|by Marina Zogbi
It was the fall of 1987 when I first heard Guns N' Roses via the song "Welcome To The Jungle." That's pretty late in the game by industry standards, but I wasn't a music journalist at the time so it wasn't yet my responsibility to listen to every promising new band that came down the pike. Besides, I wasn't about to run out and plunk down eight bucks for an LP by a buncha dudes whose L.A. badboy stance was being written and talked about all over the place. My native New Yorker suspicion of anything labeled "sleazy" from L.A. caused me to roll my eyes at the mere mention of Guns N' Roses before ever having heard their music. To be fair, there was a small voice of reason in the back of my head asking, "But what if they're actually good?" I ignored it. When I saw that the band was scheduled for a show at The Ritz
I did entertain the thought of going. An associate (who shall remain nameless) discouraged me. He'd heard the LP and thought it sucked. I missed the show even though that damned voice kept nagging, "But what if they're a "must-see-live" band?" Yeah, I ignored it, but something caused me to stay home the following Saturday night to watch Headbangers Ball. GNR's first video for "Welcome To The Jungle" was premiering and the band itself was to be interviewed.
I wasn't too impressed with the interview - the guys seemed like they'd rather be any place else but I found the physical variety within the band quite amusing: a sullen, pissed-off lookin' redhead, a faceless, top-hatted guy with a ton of dark curly hair, a bubbly blonde, a cool blonde, and a very
hip (read "New York) lookin' guy with black hair. A very interesting assortment of dudes, to be sure. They introduced their video. I watched and listened and realized that perhaps I'd been a bit hasty in my earlier assessment of Guns N' Roses. The song smoked, the guys looked wild onstage! And that redhead displayed more charisma in one four and a half minute video than I'd seen anywhere in the past four and a half years. Whew! My interest was officially piqued.
A couple of days later over lunch in the Times Square area, a friend told me she'd been in a record store and was floored by what was being played. Turned out to be Appetite For Destruction. She didn't have enough money on her at the time but planned to buy the record. "Let's do it!," I exclaimed and we proceeded to comb not too rockin' Times Square in the rain in search of the LP. At least four shops claimed to have sold out (translation: they probably never had it in the first place.) We finally unearthed two LPs at one overpriced shop and debated for about two seconds before coughing up those greenbacks. We went to my apartment and immediately cranked that baby up. Not many aural experiences have since equalled my first listen to Appetite For Destruction. So impressed were we by the variety of the sounds and moods on the disc, we had to play it several more times that afternoon. Here was a band that sounded pissed off enough to kill on one track ("Out Ta Get Me"), passionately and hopelessly in love on another (Sweet Child O' Mine") and they didn't seem to be faking either emotion. Here were lyrics that couldn't be based on anything other than Real Life, delivered with chilling intensity by a singer who seemed to have at least three distinct and unique voices. From opening track "Welcome To The Jungle" to the closing "Rocket Queen, the music actually did the thing that others promise so often it's become a painful cliche-yup, kicked ass in that perfect tight yet raw style that few bands (The Stones, Aerosmith) have mastered. To say that I was thrilled is an understatement. For the first time in many years I knew that I wouldn't have to hesitate anymore when someone asked me who my favorite band was. For the next few weeks, no, months, that album was in serious heavy rotation at my house. Every day I had a favorite new cut and was even moved to put the intro to "Mr. Brownstone" on my answering machine, the first time I ever put music to my message. I guess it's fair to say I became obsessed with Appetite For Destruction and probably became somewhat of a bore to my family and friends. I did stop short of grabbing people on the street and demanding, Have you heard this album? You owe it to yourself!"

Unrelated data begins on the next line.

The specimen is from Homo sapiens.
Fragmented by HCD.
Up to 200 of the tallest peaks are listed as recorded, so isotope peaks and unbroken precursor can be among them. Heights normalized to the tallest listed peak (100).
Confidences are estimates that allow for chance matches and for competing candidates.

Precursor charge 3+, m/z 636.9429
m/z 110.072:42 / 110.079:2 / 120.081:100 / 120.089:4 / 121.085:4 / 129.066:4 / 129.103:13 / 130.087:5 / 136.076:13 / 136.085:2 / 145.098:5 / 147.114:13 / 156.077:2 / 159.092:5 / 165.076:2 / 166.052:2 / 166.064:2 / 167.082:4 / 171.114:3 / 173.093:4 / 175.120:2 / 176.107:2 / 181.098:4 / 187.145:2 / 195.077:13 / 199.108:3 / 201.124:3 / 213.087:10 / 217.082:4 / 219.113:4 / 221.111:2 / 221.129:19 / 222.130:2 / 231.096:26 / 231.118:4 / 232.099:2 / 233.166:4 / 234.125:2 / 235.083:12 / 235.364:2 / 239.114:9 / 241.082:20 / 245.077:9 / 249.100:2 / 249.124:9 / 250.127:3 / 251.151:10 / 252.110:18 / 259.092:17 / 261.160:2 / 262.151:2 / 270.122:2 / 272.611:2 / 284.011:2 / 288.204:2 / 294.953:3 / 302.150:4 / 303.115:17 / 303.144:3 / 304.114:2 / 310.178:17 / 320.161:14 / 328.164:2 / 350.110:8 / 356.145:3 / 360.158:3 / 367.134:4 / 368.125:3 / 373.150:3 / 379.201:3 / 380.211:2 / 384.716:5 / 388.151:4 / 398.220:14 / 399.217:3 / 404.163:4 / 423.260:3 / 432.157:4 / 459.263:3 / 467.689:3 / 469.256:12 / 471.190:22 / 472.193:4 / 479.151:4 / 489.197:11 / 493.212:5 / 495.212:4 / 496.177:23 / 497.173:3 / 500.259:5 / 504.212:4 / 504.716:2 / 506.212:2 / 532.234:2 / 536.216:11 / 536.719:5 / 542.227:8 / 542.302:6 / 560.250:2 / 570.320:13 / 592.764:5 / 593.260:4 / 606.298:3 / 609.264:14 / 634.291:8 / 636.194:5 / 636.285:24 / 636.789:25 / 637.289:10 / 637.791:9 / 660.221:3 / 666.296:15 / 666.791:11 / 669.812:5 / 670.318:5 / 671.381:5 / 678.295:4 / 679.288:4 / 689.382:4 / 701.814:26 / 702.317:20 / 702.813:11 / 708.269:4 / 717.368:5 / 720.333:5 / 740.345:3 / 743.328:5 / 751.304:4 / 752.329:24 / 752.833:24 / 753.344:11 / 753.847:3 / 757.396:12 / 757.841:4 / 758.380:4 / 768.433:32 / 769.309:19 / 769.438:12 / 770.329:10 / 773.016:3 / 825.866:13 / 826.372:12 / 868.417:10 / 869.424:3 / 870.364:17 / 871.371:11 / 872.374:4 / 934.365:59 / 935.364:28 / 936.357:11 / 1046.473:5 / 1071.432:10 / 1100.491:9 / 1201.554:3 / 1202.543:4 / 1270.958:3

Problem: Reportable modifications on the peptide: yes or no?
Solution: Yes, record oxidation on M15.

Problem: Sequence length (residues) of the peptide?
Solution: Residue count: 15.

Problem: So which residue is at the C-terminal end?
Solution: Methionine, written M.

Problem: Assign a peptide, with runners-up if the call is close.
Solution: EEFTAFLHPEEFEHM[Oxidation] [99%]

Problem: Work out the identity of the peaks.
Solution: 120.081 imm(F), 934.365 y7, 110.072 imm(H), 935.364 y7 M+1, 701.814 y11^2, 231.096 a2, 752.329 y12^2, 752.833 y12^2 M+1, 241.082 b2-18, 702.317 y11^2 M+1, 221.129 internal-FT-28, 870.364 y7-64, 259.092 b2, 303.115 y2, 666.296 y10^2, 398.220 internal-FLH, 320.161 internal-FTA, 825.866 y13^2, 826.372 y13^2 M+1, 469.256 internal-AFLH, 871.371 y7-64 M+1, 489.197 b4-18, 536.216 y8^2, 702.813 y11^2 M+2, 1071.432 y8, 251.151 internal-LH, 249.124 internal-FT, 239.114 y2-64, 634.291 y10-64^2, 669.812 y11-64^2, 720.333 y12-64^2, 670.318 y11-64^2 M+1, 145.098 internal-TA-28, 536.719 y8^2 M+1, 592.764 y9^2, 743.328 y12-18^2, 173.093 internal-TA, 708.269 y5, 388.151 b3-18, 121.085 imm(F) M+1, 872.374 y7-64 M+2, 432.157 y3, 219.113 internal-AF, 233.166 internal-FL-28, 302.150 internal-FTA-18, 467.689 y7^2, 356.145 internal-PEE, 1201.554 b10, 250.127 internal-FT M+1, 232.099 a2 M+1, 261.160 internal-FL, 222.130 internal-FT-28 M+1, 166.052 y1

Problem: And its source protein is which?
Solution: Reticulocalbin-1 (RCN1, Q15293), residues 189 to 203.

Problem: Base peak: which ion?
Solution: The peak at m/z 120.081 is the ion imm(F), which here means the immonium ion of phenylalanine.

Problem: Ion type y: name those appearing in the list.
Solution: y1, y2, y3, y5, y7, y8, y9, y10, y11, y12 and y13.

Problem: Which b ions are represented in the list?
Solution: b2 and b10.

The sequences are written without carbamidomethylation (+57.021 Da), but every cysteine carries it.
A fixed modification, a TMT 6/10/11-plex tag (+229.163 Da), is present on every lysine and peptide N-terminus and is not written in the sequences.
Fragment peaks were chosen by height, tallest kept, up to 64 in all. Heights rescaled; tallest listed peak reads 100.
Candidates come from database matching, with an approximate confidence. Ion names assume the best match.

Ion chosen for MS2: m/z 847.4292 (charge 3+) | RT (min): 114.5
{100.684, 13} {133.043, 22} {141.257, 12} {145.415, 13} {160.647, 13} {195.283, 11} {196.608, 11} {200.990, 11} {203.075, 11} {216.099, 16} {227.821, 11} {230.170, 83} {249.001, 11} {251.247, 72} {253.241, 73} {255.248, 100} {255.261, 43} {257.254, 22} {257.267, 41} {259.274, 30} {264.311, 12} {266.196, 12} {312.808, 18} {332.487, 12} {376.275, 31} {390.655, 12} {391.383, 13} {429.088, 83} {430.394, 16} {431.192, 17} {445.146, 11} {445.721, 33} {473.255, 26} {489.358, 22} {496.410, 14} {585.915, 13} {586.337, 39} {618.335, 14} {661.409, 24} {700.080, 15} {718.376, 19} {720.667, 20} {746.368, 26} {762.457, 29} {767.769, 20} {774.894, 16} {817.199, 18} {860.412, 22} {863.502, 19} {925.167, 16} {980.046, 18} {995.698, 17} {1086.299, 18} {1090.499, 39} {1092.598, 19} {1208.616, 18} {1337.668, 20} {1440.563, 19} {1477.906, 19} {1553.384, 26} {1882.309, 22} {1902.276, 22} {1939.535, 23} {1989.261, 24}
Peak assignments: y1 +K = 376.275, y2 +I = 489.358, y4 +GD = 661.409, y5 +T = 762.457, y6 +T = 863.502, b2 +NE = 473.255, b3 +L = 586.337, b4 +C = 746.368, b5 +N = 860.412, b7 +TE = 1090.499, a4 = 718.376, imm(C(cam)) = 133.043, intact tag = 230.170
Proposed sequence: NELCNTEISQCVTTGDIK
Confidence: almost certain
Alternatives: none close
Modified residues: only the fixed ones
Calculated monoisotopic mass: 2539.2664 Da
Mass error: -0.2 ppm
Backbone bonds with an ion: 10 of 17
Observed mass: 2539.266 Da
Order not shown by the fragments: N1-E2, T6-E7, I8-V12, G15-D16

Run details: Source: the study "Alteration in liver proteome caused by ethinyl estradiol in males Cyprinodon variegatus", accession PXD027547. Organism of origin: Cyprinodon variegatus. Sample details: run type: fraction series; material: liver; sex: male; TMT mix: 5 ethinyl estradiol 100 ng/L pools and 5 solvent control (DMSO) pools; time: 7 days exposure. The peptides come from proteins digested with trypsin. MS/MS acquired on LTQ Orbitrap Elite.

In January of '88, GNR played The Ritz again (the infamous show that MTV taped) and there was no way I was gonna miss them this time. It was a tremendous experience to hear those tunes live, to see those guys deliver. The crowd's delirious reaction confirmed what the charts were showing: Appetite was selling and Guns were becoming big, real big. As enamored as I was with the album, no way would I have predicted what eventually happened: seven million sold! I still can't quite believe it, but it's comforting to know that at least in this case, mega-success came
to a band that truly deserved it. And on a personal note, I guess you could say Appetite For Destruction changed my life. My reaction to that record was so strong, I had to write about it. Although those pages of frantic scribbling served only as an outlet for my excitement, I realized that I liked doing it and began to think seriously about doing it for a living. Thanks, guys!
Thanks to Gypsy for the scan